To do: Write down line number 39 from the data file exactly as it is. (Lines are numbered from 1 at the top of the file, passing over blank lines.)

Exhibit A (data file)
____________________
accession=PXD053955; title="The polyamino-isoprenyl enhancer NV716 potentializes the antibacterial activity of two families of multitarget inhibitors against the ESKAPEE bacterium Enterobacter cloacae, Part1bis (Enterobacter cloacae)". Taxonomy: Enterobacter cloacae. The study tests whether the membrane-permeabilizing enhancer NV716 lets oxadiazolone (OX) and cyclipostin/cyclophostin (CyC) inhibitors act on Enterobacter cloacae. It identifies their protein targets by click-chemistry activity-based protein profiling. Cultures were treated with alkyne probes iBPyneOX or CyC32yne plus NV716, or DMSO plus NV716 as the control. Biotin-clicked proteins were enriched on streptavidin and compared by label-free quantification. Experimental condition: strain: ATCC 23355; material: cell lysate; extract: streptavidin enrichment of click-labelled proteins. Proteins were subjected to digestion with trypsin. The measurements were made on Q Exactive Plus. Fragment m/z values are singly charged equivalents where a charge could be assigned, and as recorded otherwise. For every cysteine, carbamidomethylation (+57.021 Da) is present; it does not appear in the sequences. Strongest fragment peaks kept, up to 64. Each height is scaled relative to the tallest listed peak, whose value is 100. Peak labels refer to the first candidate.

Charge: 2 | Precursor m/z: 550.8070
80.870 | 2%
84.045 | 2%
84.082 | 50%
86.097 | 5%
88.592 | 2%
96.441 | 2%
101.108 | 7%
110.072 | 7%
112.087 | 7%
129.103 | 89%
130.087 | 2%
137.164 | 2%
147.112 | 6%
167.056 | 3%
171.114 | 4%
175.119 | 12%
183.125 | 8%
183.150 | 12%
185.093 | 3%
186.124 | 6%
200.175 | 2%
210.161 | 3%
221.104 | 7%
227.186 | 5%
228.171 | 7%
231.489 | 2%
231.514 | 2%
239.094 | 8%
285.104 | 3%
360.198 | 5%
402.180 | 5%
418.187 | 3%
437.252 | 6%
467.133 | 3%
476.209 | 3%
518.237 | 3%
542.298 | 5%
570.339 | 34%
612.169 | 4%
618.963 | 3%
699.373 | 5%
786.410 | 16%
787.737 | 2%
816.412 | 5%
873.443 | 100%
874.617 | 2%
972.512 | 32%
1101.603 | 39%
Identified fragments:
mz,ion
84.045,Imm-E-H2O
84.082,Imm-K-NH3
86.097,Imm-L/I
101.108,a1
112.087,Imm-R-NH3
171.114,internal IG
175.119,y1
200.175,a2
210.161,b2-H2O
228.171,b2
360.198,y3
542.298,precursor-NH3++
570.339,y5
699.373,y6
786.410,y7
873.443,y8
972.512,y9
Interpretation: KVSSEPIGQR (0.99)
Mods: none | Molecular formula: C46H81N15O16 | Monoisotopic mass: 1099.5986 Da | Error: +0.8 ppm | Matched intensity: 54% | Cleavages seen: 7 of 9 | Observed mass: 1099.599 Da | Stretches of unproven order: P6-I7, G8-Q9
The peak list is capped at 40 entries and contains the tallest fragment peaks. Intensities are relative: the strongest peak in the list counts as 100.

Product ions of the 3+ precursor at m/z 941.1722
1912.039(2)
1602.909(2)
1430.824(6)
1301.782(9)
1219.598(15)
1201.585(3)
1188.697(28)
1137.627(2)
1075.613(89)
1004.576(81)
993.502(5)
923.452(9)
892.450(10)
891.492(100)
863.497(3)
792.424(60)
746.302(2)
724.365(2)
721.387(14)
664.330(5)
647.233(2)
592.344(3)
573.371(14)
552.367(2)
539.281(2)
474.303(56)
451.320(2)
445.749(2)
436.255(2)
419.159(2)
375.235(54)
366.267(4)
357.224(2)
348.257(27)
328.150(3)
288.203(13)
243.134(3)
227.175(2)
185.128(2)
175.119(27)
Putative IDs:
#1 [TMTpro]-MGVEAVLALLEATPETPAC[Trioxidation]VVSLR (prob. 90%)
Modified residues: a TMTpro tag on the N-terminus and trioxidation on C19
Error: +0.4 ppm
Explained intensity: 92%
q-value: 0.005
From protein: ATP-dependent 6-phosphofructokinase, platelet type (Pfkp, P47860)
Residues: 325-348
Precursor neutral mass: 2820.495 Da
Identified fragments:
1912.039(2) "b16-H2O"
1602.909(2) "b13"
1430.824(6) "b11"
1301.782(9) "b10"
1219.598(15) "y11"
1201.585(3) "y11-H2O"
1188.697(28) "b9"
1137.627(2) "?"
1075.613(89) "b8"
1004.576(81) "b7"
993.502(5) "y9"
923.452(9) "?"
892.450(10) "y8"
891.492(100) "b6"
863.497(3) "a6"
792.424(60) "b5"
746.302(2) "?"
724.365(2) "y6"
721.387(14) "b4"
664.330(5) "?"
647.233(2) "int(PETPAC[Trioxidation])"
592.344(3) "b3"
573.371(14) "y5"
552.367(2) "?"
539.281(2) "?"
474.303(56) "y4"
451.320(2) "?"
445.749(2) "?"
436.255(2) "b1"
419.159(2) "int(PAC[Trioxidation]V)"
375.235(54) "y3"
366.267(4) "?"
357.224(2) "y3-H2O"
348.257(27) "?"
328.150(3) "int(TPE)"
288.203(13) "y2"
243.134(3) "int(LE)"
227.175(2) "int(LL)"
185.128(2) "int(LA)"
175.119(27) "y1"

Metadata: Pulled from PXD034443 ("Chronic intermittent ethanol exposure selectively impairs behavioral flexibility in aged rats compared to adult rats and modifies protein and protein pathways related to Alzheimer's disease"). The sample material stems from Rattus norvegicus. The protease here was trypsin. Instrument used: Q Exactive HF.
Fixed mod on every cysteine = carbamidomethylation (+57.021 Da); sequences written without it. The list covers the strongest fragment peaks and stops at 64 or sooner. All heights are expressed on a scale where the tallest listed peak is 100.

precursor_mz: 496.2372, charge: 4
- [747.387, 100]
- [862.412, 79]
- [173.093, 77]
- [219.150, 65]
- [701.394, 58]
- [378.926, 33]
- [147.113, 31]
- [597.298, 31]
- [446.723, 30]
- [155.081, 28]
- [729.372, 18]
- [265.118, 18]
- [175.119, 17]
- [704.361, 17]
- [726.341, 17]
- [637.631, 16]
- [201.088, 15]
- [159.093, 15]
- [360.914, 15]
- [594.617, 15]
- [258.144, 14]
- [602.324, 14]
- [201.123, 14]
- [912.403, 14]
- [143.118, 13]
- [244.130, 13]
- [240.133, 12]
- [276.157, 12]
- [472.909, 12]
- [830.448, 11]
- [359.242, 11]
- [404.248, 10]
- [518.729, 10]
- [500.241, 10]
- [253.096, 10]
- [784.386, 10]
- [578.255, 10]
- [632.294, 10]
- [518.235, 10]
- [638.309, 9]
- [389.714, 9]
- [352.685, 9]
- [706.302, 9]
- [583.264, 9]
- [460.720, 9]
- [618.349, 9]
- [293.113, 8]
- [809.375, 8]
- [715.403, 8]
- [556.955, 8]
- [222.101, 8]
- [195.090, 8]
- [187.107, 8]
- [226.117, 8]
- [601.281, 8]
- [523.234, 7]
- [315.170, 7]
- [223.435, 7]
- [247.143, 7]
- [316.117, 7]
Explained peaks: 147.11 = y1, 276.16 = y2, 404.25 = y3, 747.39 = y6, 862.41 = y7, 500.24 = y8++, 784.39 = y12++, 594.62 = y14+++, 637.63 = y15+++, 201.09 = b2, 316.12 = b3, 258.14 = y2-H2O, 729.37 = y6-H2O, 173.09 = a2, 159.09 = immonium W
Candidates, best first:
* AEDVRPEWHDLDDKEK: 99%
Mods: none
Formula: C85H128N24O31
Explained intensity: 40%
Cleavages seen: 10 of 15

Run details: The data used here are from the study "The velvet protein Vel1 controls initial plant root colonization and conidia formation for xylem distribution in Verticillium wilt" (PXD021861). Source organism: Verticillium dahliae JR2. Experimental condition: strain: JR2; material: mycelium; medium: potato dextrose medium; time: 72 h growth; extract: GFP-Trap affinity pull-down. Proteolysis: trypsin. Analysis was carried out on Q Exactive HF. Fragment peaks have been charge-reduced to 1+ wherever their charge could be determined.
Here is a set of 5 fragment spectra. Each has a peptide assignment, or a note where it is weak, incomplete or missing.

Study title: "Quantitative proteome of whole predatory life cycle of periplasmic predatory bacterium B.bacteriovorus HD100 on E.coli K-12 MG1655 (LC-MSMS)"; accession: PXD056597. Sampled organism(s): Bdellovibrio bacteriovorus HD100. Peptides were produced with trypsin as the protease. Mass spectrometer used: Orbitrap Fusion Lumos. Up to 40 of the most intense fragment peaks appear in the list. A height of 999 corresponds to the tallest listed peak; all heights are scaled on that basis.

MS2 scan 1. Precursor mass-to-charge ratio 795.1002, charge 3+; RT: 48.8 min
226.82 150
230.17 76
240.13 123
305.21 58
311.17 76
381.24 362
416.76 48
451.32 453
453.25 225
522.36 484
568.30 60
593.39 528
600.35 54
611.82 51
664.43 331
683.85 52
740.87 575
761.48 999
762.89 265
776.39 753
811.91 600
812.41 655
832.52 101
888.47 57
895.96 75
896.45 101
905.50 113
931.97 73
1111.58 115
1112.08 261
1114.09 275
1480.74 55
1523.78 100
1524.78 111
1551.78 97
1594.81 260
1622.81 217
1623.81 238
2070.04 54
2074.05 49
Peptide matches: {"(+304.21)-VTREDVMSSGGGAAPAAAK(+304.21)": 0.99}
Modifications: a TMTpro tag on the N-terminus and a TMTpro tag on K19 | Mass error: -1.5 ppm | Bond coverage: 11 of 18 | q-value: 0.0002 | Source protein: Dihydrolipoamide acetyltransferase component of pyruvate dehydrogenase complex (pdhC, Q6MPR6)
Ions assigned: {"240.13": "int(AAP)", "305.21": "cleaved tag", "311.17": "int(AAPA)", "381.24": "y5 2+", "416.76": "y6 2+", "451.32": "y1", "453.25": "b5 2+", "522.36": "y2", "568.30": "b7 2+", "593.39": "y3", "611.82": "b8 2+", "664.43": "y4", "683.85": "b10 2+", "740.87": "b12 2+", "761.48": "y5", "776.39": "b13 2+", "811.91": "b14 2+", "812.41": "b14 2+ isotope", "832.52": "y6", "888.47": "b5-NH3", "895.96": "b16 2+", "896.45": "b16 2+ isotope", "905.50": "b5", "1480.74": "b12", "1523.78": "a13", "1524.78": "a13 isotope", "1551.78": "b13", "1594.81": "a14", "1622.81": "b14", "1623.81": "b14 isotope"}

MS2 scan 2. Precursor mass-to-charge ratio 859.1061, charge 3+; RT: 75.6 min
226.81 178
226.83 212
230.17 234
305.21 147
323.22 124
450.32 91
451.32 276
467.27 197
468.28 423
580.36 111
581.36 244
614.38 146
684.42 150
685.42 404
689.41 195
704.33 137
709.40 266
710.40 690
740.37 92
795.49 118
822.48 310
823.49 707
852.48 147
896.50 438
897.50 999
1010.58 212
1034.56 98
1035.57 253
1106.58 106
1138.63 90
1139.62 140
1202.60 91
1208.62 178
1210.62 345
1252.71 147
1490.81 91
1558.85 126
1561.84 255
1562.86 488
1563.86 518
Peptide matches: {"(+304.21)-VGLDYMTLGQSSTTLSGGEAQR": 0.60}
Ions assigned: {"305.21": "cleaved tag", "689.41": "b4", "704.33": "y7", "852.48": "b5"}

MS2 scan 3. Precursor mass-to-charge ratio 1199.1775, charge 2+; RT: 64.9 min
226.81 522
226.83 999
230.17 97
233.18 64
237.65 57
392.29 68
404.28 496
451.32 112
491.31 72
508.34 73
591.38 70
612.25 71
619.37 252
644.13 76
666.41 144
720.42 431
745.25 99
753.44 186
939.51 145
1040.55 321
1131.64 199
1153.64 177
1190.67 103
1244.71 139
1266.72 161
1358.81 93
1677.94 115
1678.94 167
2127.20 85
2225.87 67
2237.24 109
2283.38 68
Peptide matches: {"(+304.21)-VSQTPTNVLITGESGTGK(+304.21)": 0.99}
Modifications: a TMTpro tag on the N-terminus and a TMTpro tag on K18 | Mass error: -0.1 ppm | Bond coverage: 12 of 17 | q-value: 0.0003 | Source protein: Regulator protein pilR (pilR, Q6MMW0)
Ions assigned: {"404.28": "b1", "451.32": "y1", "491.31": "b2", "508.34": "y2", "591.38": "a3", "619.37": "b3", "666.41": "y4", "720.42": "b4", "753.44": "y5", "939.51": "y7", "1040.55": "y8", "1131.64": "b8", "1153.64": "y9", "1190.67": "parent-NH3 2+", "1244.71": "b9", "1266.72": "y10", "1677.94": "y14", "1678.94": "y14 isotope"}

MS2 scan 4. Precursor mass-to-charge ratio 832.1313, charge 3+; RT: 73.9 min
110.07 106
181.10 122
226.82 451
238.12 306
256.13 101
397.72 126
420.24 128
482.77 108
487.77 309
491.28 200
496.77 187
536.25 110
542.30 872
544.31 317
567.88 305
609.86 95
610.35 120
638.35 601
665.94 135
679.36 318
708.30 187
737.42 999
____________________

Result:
542.298 | 5%